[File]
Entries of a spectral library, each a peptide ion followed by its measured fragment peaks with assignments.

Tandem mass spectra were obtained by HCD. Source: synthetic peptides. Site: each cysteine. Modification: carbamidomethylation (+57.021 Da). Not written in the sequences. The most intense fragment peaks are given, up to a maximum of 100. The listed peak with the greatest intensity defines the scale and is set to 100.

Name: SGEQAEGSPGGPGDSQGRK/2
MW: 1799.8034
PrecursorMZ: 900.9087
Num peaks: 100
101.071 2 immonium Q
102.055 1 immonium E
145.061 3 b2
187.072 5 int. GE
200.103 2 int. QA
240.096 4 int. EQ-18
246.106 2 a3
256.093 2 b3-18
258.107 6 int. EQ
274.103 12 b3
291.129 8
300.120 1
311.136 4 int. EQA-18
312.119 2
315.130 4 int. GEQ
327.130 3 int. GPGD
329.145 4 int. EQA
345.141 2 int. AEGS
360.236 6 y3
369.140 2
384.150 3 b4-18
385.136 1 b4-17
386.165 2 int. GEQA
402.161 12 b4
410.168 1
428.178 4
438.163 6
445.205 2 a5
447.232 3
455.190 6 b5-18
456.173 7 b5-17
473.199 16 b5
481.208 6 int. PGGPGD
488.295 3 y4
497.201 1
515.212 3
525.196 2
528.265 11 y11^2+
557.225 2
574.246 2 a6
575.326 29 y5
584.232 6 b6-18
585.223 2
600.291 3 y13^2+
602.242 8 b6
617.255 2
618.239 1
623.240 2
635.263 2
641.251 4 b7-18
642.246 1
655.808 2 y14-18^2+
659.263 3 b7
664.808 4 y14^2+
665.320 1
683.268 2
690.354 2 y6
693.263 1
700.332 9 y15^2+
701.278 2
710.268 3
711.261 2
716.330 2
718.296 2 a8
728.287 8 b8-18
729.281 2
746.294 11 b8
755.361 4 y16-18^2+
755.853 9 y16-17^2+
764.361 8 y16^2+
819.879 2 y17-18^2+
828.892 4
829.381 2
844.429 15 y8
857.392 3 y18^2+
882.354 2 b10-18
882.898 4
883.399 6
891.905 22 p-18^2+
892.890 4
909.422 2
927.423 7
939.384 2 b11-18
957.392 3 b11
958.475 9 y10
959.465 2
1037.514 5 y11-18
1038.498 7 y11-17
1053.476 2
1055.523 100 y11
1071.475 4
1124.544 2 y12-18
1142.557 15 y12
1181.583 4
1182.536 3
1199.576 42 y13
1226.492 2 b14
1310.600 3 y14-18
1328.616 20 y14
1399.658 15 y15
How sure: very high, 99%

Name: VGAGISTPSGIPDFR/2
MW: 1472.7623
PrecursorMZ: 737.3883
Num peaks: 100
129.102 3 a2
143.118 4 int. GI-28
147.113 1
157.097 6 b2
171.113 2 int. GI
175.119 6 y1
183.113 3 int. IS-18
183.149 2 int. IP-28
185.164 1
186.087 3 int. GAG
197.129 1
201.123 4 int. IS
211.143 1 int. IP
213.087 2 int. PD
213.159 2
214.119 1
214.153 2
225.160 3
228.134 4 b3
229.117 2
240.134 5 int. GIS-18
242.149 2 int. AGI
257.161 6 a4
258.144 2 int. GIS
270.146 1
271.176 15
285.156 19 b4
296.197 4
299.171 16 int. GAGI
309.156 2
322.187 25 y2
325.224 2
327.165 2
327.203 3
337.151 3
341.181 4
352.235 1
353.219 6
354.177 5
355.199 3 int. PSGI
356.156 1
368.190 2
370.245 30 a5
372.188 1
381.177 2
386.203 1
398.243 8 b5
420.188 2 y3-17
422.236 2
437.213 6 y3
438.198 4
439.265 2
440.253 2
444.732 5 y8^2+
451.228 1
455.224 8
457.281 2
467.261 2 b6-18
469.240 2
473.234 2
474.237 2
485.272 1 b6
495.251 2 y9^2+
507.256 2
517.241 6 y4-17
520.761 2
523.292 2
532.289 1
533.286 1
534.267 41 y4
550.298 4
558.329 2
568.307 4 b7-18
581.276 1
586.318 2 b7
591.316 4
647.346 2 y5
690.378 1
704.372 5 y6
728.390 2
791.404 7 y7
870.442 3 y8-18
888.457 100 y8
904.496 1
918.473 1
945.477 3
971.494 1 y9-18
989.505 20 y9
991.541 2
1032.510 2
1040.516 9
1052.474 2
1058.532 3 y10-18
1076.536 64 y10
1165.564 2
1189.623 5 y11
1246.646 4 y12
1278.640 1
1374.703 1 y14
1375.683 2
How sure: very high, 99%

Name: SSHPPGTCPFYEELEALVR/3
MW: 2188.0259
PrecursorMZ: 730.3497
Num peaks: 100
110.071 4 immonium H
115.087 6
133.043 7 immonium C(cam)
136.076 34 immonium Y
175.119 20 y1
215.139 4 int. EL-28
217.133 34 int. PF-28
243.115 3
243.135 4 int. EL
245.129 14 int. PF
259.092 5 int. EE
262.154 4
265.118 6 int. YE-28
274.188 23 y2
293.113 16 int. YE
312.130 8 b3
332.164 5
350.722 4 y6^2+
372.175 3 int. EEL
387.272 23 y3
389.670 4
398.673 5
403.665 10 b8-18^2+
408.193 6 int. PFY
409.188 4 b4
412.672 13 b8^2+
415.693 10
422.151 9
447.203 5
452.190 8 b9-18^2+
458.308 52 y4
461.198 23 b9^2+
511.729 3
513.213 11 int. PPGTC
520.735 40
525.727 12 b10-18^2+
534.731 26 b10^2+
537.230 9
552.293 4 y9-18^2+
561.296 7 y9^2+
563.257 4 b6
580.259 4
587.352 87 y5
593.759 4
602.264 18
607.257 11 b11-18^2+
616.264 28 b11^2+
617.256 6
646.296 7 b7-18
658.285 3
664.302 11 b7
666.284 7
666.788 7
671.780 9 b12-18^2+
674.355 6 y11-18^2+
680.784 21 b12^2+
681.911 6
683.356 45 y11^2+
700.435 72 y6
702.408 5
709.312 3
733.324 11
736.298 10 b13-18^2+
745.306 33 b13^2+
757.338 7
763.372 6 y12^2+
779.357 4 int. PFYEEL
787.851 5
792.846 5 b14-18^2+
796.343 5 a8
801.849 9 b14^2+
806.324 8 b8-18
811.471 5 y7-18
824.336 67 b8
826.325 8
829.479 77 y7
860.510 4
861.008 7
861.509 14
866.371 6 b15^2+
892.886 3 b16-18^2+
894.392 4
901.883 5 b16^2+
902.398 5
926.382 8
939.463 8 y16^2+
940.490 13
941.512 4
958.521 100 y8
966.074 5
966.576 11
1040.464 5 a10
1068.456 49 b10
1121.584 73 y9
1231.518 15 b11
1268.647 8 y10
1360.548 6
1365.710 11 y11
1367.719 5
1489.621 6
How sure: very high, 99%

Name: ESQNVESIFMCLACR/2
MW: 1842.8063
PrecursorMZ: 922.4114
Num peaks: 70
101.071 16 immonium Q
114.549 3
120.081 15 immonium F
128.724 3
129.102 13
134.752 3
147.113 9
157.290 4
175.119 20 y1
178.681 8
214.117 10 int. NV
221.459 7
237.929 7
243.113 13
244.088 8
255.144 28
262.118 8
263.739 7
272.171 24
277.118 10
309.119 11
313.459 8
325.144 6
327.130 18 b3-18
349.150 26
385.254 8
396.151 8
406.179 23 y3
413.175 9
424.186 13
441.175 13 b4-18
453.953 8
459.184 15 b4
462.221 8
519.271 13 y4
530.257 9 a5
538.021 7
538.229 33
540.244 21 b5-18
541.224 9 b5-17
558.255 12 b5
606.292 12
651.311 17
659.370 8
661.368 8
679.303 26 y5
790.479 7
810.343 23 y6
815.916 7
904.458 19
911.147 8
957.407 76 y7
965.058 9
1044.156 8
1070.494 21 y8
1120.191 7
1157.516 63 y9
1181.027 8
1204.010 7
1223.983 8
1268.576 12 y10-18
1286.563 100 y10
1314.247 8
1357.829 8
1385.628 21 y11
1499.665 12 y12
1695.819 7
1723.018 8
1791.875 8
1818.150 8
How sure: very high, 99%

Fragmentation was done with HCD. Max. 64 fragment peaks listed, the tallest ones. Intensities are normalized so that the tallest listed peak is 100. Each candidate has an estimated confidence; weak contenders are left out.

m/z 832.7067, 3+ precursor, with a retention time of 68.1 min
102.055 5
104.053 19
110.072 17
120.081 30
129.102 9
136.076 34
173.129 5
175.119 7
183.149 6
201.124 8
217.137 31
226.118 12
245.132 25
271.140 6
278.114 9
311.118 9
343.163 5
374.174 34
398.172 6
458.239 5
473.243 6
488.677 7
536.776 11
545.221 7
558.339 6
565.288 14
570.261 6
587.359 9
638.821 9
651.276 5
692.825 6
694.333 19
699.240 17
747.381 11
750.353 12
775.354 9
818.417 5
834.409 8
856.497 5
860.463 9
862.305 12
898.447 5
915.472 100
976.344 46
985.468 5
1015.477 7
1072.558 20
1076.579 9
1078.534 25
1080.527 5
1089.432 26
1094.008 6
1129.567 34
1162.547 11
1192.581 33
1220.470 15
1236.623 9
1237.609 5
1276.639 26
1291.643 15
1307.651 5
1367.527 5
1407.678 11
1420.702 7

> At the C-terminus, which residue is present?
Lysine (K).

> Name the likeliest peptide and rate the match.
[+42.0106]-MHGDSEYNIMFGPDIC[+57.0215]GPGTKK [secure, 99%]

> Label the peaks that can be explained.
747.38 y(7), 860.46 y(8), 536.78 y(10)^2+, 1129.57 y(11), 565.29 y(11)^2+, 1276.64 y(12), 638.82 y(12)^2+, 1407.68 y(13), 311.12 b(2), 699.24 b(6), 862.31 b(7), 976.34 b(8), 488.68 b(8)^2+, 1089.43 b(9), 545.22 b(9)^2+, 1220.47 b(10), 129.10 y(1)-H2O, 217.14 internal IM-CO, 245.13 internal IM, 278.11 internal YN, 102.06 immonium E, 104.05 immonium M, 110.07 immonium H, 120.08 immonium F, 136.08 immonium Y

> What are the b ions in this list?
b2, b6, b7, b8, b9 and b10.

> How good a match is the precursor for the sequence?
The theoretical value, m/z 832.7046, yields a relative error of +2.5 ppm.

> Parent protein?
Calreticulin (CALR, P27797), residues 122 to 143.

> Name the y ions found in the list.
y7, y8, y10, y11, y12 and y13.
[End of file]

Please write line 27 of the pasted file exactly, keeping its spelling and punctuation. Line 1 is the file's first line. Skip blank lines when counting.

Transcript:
384.150 3 b4-18